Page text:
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Mrs (code enforcement called because the house is very cold)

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  • Mrs (code enforcement called because the house is very cold)

    My husband and I moved into a house that seemed to be ok but was very cold. We were told that it was due to the heat not being turned on. We then found other problems like no porch light with hanging wires, a cellar door that is not bolted down and the door does not fit so rodents and water can get in...not to mention anyone who would want to. The bedrooms upstairs do not have heat vents and are freezing so to make a long story short we are paying for a 4 bedroom but only getting to use it as a 2 bedroom. Landlord has been told of issues but he said in a nice sort of way we could kiss his A$%. We called code enforcement and they said it is inhabitable at the moment and he has until March 29th to fix but in the mean time can we do anything?? Our gas bill is outrageous and the city said it is probably due to cracks and holes in the foundation. Can we take out of the rent for these bills since the city is involved?? Thanks. any info would be great.

  • #2
    Re: Mrs (code enforcement called because the house is very cold)

    I doubt seriously that the high bills have anything to do with a few cracks in the foundation. That could add to the bill, but it sounds like the house you moved into has an original heating system - no heat upstairs (heat always just rose up, before new forced air furnaces). There was usually just an open vent to the downstairs so hot air could rise to those areas. (If you have carpet upstairs, this was probably closed off.) It probably also has no insulation in the walls. You can find this out by removing the cover plate of a switch or outlet on an exterior wall and looking beside the metal box. (But don't touch any wires inside, of course!) Or look in the attic. This type of heating system is very inefficient and will cost much more to heat, even with upstairs vents, than a new high-efficiency furnace.

    The LL has been given time to make repairs. Normally you cannot rent withhold until he has time to make those repairs and fails to do so. (I can't believe they gave him that long to do these repairs though. Normally, 30 days is the longest they usually give. Why did he receive so long to make these repairs? I would call code enforcement and ask why he has so long to repair.) To rent withhold, the entire house has to be uninhabitable (unable to live in). I don't believe code enforcement has declared the entire house uninhabitable. Only the upstairs rooms. The entire house is not uninhabitable, only those rooms are. The other downstairs rooms are fine and livable. I would ask your LL for a rent reduction until this is fixed. Ask him to reduce rent to that of a 2 bedroom unit until the repair is made and there is heat upstairs. If he refuses, take him to small claims court after this is fixed and ask the court to award you a judgment for the amount of reduction for the period of time up to when it is repaired.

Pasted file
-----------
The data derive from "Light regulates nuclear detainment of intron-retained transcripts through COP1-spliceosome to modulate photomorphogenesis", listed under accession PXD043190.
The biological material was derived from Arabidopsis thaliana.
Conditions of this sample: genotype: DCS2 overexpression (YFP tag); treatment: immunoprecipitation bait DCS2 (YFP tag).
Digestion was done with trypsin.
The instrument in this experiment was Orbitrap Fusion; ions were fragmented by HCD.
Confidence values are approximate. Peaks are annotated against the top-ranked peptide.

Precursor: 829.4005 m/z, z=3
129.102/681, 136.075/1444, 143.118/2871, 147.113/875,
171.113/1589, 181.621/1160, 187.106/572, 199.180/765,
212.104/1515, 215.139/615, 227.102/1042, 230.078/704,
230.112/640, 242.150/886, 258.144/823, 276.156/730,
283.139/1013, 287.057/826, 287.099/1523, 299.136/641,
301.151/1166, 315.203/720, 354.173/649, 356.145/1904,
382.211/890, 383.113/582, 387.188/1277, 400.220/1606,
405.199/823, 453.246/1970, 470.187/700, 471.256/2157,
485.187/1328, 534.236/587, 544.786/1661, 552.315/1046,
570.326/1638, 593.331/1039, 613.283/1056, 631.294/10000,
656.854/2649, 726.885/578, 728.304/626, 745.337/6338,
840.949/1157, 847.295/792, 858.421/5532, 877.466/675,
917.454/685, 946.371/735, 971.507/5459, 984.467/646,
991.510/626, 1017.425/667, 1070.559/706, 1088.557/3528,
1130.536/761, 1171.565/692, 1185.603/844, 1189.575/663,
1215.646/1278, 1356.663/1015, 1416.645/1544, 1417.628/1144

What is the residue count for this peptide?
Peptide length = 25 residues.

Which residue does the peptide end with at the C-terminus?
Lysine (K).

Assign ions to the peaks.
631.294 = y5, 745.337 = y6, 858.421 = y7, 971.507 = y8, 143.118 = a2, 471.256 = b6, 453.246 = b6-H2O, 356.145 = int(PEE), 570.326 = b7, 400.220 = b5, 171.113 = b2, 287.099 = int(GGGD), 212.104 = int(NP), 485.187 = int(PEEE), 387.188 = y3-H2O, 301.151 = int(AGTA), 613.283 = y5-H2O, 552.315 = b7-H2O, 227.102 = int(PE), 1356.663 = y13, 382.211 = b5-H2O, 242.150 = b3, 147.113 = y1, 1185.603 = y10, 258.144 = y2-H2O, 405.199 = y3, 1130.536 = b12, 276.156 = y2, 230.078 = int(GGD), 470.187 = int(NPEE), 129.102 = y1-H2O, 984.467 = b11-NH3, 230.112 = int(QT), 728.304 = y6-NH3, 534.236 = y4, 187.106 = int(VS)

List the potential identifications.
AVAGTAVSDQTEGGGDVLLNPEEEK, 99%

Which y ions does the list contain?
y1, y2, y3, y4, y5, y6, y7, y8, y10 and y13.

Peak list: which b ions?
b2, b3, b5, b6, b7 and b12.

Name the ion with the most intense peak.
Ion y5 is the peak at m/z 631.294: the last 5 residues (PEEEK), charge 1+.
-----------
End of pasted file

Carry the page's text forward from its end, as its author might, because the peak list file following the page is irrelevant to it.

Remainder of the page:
Likewise, you cannot repair and deduct. To subtract the money from the rent, you would have to be making repairs to the house after he failed to do so, and subtracting the amount of those repairs. You cannot just deduct the high energy bills you receive. You can only deduct repairs. You may be able to negotiate this in lieu of the rent reduction.

    Putting up a porch light and installing a latch on a cellar door are easy fixes. No doubt these could easily be done in a day. Installing heat vents upstairs will take longer, but I doubt 60 days! Cold air returns will also need to be installed there or it will always seem cold up there, no matter what temperature you put the furnace on. Without the cold air vents, there is no circulation of air there. If they don't put in cold air returns, always leave the doors open so the air can circulate. An easier solution would be to install baseboard heaters in the upstairs. That would provide warmth without the need of cold air returns. But how he fixes this is up to your LL. Know that you will continue to have high heating bills, even after the new vents are in. The furnace is probably old and inefficient, there is probably no insulation, I would guess it even has the old windows (losing more heat).

    Before you rent your next place, investigate and inspect it better. Had you looked, you would have seen that there were no heat vents upstairs. You would have discovered that there was no insulation. You would have seen the age of the furnace. Look at these things in your next place before you sign a lease. You need to know this. You can also call the utility companies and let them know you are thinking about renting a property. Ask them what the budget plan is for the property address. That will give you some idea of how much the bills will be at the place. I would plan on moving as soon as the leas ends to a more energy efficient place. Good luck.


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